Holy Basil (Ocimum sanctum), also known as Tulsi throughout the Southeast Asian world, is perhaps one of my most favorite medicinal herbs to work with. The vibrant green and purple colors, the robust and exotic flavors and aromas, and the deep and profound healing effects it shares with us never cease to stir up great gratitude within my heart, and I’m excited to be sharing this herb with you today.
Drinking With A Goddess
Throughout India, Holy Basil varieties are grown in temples and homes- and they’re quite literally treated like a living Goddess. In modern Hindu tradition, Holy Basil is considered to be a manifestation of the Goddess Laxmi who took the form of this gorgeous plant to be close to her husband, Vishnu, when he descended to Earth in the form of Krishna to save people from a host of demons and corrupt leaders.
No offering to Vishnu is considered to be complete without the addition of a single Holy Basil leaf, such is his love of this plant and the Goddess who inhabits it.
Wherever Tulsi grows is considered to be a sacred place, and the energy of the plant is known to lift the vibrations of a space and cultivate a deep spiritual base as well as waves of healing energy.
With each sip of Holy Basil tea we are taking in the energies of this plant that are believed to help with imbalances from the physical to the spiritual.
The Healing Benefits Of Holy Basil
As an Herbalist, I work with Holy Basil most often as an adaptogen. This class of herbs helps protect us from the negative effects of stress while helping us to be calm, resilient, strong, and adaptable in the face of any challenge or stress that may come our way. Tulsi truly helps to soothe the nervous system while tonifying the endocrine and immune systems so that we can move through the stressors of life with grace and wellness.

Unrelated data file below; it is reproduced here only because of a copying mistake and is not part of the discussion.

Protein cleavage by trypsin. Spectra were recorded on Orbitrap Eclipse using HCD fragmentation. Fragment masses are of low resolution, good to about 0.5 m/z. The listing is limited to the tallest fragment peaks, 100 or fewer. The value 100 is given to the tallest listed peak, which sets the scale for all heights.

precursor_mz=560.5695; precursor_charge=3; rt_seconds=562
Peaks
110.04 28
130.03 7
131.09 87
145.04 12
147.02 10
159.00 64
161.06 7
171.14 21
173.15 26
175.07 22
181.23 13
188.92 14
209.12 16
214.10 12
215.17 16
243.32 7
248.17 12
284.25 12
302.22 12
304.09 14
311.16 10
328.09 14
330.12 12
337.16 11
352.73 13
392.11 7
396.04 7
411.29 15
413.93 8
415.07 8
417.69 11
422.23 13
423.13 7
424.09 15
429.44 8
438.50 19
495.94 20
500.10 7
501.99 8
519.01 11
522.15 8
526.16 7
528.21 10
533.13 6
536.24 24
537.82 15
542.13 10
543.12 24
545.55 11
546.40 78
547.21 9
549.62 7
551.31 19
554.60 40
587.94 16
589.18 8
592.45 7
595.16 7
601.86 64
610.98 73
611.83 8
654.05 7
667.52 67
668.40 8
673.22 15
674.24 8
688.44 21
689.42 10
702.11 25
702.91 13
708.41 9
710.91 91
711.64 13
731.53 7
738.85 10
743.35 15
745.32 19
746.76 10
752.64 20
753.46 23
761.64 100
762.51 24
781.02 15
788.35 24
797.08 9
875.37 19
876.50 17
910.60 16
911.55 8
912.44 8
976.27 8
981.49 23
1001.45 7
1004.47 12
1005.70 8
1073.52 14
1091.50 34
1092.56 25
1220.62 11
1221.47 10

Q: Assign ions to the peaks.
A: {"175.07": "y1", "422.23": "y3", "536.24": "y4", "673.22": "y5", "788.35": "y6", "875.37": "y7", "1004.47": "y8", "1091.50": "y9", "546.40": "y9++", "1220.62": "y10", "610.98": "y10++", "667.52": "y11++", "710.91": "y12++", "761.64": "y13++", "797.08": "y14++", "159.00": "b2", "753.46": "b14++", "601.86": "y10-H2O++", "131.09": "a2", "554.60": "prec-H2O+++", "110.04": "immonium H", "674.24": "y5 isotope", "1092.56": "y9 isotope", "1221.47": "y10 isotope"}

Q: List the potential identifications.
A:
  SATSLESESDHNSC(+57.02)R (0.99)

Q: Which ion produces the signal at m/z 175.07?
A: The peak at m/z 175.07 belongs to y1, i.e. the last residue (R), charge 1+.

For people who find that they are under a constant barrage of stress from the world around them or from the world inside them, Holy Basil may be a good plant ally to explore.
Here are some of the other uses of Holy Basil:
- Strong antioxidant that helps fight free radicals and enhance natural beauty by minimizing the effects of aging
- Neuroprotective that can help us stay sharp, smart, and alert as we age and as we go through periods of stress
- Protective against radiation
- Gently lowers blood sugar levels
- Helps protect against allergens and asthma symptoms
- Helps clear and heal the respiratory system
- Antibacterial and antiviral properties
- Helps decrease cholesterol levels
- Enhances memory and clarity while pushing away the fog that’s often associated with stress and anxiety
- Helpful in people who struggle with ADD and ADHD
- Gentle yet powerful anti-depressant
- Helps loosen and release emotions that are causing issues with health and wellness such as grief, resentment, and sadness
- Enhances qualities of goodness and spiritual power
- Pacifies Vata and Kapha, increases Pitta
Josh’s Holy Basil Adaptogen Sweet Tea
I love this simple herbal tea recipe – and the endless benefits it offers makes it one you’ll want to add to your wellness plan as well. You can create this tea warm or iced, and you can get creative by following the suggestions in the recipe, or just stick with the three base ingredients. This tea is sweet, savory, spicy, and aromatic- and instant mood lifter!
A ‘part’ is any measurement you choose. For example, 1 part might be 1 teaspoon or 1 Tablespoon. 2 parts would be 2 teaspoons or 2 cups. Any measurement you choose can be applied to the whole recipe. Make a little or a lot!
- 5 parts Holy Basil
- 1 part Licorice Root
- 1 part Astragalus Root
This is the base for this tea and these three herbs make a delicious healing brew. You can also experiment by adding any of the herbs below…
- Cardamom Pods
- Orange Peel
- Carob Nibs
- Goji Berries
- Amla Fruit
- Ginger Root
Combine all herbs. Steep 1 tablespoon in 8-10 ounces of boiled water for 8 minutes. Store remaining blend in an airtight jar away from light and heat. Pour over iced for a truly amazing summer treat!
References & Resources
Winston, David and Steven Maimes. Adaptogens. Rochester: Healing Arts Press, 2007. Print.
Dass, Vishnu. Ayurvedic Herbology. Twin Lakes: Lotus Press, 2013. Print